March 2, 2021

Keep Your Nitrogen in the Zone



Pop quiz—where does most nitrogen loss occur? Below ground. It’s an issue that can easily cost you 15 to 20 bushels of corn per acre.

“If you multiply 20 bushels by $3.50 a bushel, that’s a loss of $70 per acre,” said Joe Bollig, an integrated solutions specialist with MaxYield Cooperative. “That’s also a conservative estimate, since nitrogen losses can lead to yield losses of 40, 50, or even 60 bushels per acre.”

It’s a costly proposition, especially now that nitrogen has become one of the most expensive crop inputs. Nitrogen stabilizers offer a proven solution to combat this challenge. Not all stabilizers are created equal, however. Some are only active on the soil’s surface, for example. “Using the right stabilizer is more important than ever to keep nitrogen in the root zone and maximize your crop input investment,” Bollig said.

Instinct® II and N-Serve® stabilize nitrogen in the root zone, so this vital nutrient is available when your crops need it most. While there are less expensive products on the market, their effectiveness is questionable, Bollig said. Instinct II and N-Serve are the only nitrogen stabilizers accepted by the U.S. Environmental Protection Agency as proven nitrification inhibitors.

“There’s solid science behind these products,” Bollig said. “N-Serve, for example, has been rigorously tested by third-party experts for more than three decades.”

What’s the “magic” behind the method?
While there’s nothing magical about nitrogen stabilizers, it helps to brush up on a little chemistry to understand how they work.

Before anhydrous ammonia is applied, the product is in the NH3 form while it’s still in the tank. After it is applied, however, the product is attracted to moisture in the soil and becomes NH4+. Soil itself has a negative charge. “Opposites attract, which is a good thing,” Bollig said.

Unfortunately, if the soil temperature is 50 degrees or warmer, a bacteria in the soil (Nitrosomonas) begins to convert the NH4+ (ammonium) to NO2- (nitrite) and then the nitrite is quickly oxidized by another bacteria in the soil (Nitrobacter) and converted to the NO3- (nitrate) form of nitrogen.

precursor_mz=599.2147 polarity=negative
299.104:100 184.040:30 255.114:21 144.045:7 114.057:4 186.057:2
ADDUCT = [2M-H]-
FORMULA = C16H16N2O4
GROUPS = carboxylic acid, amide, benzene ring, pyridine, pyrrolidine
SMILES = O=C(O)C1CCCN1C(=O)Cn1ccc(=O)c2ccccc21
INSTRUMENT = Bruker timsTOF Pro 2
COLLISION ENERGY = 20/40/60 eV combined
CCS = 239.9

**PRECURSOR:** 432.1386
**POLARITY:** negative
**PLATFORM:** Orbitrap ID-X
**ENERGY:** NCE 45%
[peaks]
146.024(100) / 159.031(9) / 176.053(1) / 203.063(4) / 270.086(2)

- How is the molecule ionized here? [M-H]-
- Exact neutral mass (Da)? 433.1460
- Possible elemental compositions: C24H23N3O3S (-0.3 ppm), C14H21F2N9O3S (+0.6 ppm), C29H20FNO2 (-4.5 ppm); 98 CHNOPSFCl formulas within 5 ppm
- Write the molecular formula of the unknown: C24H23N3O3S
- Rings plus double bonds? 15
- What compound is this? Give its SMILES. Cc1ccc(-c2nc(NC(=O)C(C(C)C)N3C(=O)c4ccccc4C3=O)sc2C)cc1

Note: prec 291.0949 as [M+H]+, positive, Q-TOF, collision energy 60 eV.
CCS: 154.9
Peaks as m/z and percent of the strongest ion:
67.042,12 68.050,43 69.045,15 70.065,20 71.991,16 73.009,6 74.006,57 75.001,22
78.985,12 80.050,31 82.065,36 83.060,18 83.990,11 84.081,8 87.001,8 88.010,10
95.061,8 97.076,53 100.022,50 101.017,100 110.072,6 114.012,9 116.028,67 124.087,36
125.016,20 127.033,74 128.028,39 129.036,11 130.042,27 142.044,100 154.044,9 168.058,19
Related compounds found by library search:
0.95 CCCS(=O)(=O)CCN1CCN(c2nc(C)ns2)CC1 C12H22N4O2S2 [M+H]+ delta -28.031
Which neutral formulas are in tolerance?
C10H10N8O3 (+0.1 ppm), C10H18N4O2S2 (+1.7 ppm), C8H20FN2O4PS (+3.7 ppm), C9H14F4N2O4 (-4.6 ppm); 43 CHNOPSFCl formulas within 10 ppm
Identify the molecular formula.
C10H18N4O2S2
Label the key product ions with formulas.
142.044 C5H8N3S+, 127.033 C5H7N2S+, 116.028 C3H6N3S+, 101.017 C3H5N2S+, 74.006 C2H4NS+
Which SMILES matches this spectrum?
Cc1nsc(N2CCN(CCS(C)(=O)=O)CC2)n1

Because the nitrate form carries a negative charge like the soil, it is not tightly bound. This makes the nitrate mobile in the soil and more readily available for plant uptake, but because of this mobility, it also makes it subject to loss by both leaching and denitrification.

Nitrogen stabilizers circumvent this process by using nitrapyrin to kill the bacteria that start the nitrification process. “Nitrogen stabilizers keep nitrogen in the NH4+ form for 60 to 90 days,” Bollig said. “This protects nitrogen against leaching and makes more nitrogen available to the plants later in the growing season, when the crop really needs it.”

Think of stabilizers as insurance
Nitrogen stabilizers deliver this protection for approximately $10 to $12 per acre. They can generate a return of $40 to $50 per acre, Bollig said.

Nitrogen stabilizers are like full-coverage auto insurance, he added. “You wouldn’t send a valuable new car or truck down the road without proper insurance. Why would you plant a valuable crop and not protect it with nitrogen stabilizer?”

Nitrogen stabilizers can be applied in the fall or spring. N-Serve works well for fall-applied anhydrous ammonia. Instinct II offers versatility, since it can be applied with multiple nitrogen sources, including UAN, urea, and manure.

Now’s a great time to try nitrogen stabilizers, Bollig said. Since Iowa Gov. Terry Branstad approved $9.6 million earlier this summer to support the Iowa Water Quality Initiative, growers who qualify can receive a rebate of $3.50 on every acre where nitrogen stabilizer is applied.

Talk to your MaxYield agronomy specialist or SciMax Solutions specialist for more information about nitrogen stabilizers for your acres. “This best-management practice protects your yield potential and the environment,” Bollig said.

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